Sustainable Fashion: stand up for something good.

What does it take to have a sustainable wardrobe? What is fast fashion and why do we need to reconsider this trend of consumable, disposable clothes? Every single item comes with a cost. What can we do differently? What are the things you need to consider? What are the principles of sustainable fashion?

Listen in here ( to my Simple Life segment on the Evening Show: ABC Radio Queensland from 8 August where host, Trevor Jackson, and I chat about Sustainable Fashion.

Join the growing movement of people and be part of change for good.

Try these figures on for size....

Stand up for something good. Choose clothing well ...

consider clothing 'end of life'

Choose compostable clothing (cotton, linen, silk, help, wool) or fibres that can be recovered (eg: Cradle to Cradle   I wouldn't try to compost dry-cleaned clothes as they are too toxic - mmm, probably avoid wearing them too then.

are they good to wear many times?

Unfortunately, clothing items are only worn 7 times on average before they are discarded. Select things that are durable, of high quality, and can be worn often.  Often things fall apart or start to 'pill' quite badly after just a couple of wears.

is it adjustable?

I love clothes that can be altered. This is great for kids. Make a few darts here and there on bigger sizes, then they can get more wears as they grow into it. For me, I like adjustable clothing because my shape never seems to stay the same from one week to the next and it's good to have that flexibility - this is why I love sarongs and wrap skirts.

is it mendable?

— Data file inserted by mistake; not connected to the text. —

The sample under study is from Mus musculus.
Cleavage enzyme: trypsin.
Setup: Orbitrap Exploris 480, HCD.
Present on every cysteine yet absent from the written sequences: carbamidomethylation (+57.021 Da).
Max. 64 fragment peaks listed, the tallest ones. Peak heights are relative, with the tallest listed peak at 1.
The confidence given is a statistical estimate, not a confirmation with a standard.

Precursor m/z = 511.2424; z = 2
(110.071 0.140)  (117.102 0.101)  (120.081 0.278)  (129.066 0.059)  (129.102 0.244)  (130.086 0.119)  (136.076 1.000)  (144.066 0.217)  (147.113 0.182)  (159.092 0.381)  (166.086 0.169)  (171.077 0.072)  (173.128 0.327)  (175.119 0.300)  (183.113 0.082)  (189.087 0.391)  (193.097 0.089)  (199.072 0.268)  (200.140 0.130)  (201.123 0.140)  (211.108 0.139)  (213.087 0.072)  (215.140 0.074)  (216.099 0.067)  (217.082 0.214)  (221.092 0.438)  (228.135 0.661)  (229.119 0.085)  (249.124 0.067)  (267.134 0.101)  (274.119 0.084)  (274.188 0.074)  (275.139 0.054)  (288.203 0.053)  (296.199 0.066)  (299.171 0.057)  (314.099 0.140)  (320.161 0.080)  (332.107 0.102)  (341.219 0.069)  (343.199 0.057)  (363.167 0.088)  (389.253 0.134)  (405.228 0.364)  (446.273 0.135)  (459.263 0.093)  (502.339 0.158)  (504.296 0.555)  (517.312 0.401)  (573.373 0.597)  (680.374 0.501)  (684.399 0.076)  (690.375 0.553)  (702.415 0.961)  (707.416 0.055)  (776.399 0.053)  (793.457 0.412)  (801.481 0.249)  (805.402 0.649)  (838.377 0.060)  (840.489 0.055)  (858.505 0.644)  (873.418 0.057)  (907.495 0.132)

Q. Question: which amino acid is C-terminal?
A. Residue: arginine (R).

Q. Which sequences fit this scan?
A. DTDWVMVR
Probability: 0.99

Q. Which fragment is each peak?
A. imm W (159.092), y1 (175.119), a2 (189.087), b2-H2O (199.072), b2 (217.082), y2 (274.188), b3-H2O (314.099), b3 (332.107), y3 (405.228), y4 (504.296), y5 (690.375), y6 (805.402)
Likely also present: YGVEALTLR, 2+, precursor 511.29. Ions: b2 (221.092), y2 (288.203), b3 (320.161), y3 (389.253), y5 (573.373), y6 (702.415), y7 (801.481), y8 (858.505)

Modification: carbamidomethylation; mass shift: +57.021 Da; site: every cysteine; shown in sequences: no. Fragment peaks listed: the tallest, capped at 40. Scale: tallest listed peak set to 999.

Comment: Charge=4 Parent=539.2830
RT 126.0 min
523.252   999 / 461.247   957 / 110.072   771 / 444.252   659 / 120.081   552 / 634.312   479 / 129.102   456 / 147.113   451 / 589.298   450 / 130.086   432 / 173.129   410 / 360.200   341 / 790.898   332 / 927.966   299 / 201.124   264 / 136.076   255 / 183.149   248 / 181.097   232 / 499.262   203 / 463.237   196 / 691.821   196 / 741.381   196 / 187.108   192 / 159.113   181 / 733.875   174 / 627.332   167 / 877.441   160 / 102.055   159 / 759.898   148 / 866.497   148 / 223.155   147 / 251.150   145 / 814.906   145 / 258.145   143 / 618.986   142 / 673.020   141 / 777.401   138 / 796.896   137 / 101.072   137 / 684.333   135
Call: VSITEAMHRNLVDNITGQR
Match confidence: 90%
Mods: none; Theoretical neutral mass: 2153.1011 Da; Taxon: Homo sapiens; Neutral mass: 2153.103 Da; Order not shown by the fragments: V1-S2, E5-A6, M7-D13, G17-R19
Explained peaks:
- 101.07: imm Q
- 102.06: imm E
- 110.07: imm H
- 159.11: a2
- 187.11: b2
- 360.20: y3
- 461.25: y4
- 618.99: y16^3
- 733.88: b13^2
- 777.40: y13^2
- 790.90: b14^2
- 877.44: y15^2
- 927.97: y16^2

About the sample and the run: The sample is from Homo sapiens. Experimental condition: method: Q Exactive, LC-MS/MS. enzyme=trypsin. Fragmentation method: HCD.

Choose things that can be fixed - fabric and styles that allow mending.

is it ethically produced?

Choose clothing that has not caused pain and suffering by the person and community that made it, nor should it harm animals in making. The fashion industry is one of the most lucrative industries, but also a most polluting and wasteful industry emitting lots of greenhouse gases. It is also a most unfair and unethical industry. You might want to take a look at the Good on You app to get the lowdown on brands of clothing

is it environmentally responsible?

Many of the poorer communities where clothes are made, know what the latest colour will be because that is the colour of their rivers due to contamination  due to unmanaged production processes. So many environmental impacts are caused by the unregulated textile industry in many parts of the world.

is it organic?

Clothing made from organic clothing is better for your skin, for the makers and for the environment. Organic clothing aims to protect soil, natural habitats and biodiversity, and increase water efficiency as well as taking chemicals out of the production cycle.

is it pre-loved?

Getting a new item of clothing doesn't mean it can't have been pre-loved. You can often find some quite wonderful pieces. Swap. Share. Join Buy Nothing Groups. Shop at charity stores.

does it support others?

Consider whether your clothes are supporting others through fair trade practices, charities...

stop and think

Do I need it?? Every single item comes with a cost. Choose to care. Ask "What impact do the clothes I'm wearing have on my health, my family's health, on planetary health and the on the people who made them?

Here's a simple checklist

  1. wear things lots
  2. renew, reuse, upcycle
  3. repurpose
  4. donate
  5. recycle - last. Only 0.1% of clothes sent to recycling come back as clothes. Disappointingly, most clothes brought to recycling centres are down-cycled, not recycled, and are used in things like insulation. 
  6. throw away - never
One of the things I love to do is sew my own clothes using retro fabrics, redesigning old clothes or sourcing organic natural textiles to work with. I've haven't yet learnt to knit or crochet well enough to make clothes but I'm in awe of those that do.  

Making your clothes is more than a 'nice' thing to do (which it is) - you can design things that really suit and create your own unique style - but you are also doing something really positive and practical through non-participation in the fast fashion industry.

read more: 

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